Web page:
In my travels, I’ve seen plenty of wild dogs. I really notice them because I love dogs, and I always try to decide if they’re happy and healthy or not. I sometimes watch domesticated dogs in a house and wonder if they would be more pleased with life while wandering the hills with their pack.
Our first night in Turkey, just a few hours after getting off the plane, we were wandering through one of the biggest tourist areas in the city and noticed a dog running along. Where was its owner? As I struggled to find a person who belonged with it, I noticed a few other dogs. Finally, I realized it was a pack of six or seven of them running along.
After that, we managed to run into them all over the place. Sometimes they’d be in a big group, and other times it would just be one or two of them following a food cart or taking a nap. I even started to get used to them – something I never expected to happen.
My dad made a good observation that he could even start remembering which was which. We were walking down a narrow street one evening and one was sleeping right in the middle. As a car approached, the dog jumped up, started barking furiously, and chased the car down the street. That dog became known as “the one who fights cars.”
There was also “the one with only half a tail,” “the one who really likes food carts,” and “the playful one.” I know there were others, but I didn’t find it important to write down at the time. That’s a regret.
The best, however, was “the one who sings the call to prayer.” Multiple times a day, the speakers outside of the mosques would belt out the sounds of a man singing the call to prayer. It would echo across the city and was especially loud if your hotel was right next to one (like us).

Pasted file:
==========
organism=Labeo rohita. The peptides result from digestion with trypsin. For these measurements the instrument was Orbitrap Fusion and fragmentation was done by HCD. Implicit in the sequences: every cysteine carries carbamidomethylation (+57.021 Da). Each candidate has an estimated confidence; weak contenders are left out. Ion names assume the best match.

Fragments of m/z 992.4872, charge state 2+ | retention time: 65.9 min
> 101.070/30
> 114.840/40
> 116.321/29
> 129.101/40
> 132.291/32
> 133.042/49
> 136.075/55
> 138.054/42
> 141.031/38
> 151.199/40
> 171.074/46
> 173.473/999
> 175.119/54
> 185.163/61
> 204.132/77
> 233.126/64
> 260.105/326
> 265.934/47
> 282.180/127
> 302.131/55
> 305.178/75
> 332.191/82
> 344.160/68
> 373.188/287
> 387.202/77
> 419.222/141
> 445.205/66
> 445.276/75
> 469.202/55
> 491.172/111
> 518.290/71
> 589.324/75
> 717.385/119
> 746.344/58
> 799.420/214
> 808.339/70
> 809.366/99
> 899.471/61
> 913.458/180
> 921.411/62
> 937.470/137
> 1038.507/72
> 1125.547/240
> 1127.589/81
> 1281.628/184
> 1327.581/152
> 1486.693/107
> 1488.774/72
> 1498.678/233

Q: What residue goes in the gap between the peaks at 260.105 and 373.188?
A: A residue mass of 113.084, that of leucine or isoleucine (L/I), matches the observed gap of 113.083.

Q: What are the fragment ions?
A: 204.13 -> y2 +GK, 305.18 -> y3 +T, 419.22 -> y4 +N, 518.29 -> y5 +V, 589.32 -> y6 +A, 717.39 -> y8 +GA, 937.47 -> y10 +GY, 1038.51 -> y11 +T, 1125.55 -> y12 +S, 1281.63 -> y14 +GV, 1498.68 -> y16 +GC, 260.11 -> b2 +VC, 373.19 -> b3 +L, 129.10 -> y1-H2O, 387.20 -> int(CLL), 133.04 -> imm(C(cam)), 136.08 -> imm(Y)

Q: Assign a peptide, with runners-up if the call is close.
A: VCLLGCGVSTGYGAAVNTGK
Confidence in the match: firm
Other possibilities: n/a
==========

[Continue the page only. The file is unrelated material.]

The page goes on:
One afternoon we were in the square between Hagia Sofia and the Blue Mosque, and there was a dog happily sleeping. When the songs started ringing out in this location, they would echo and really give you a surround sound noise. This was ear-piercing to a human, so I can only imagine what the dog heard. But, he hopped up and started howling along. It was, as a random British tourist stopped to tell me, “amazing.”
Overall, these dogs look like they have a decent life. They look fairly healthy, and I noticed tracking tags on some of their ears, so I think someone is watching out for them. They can go to sing-a-longs, eat leftovers, roam around with their friends, and take naps in the shadows of famous places. Not bad really, kind of like a permanent vacation.
Hungarian word of the day:
I tried to translate this myself, but it hopefully means “Turkish dog.” Oh, and it’s pronounced “Tuhh-rook (those vowels should be the same, so try to find some common ground) Coo-tcha.”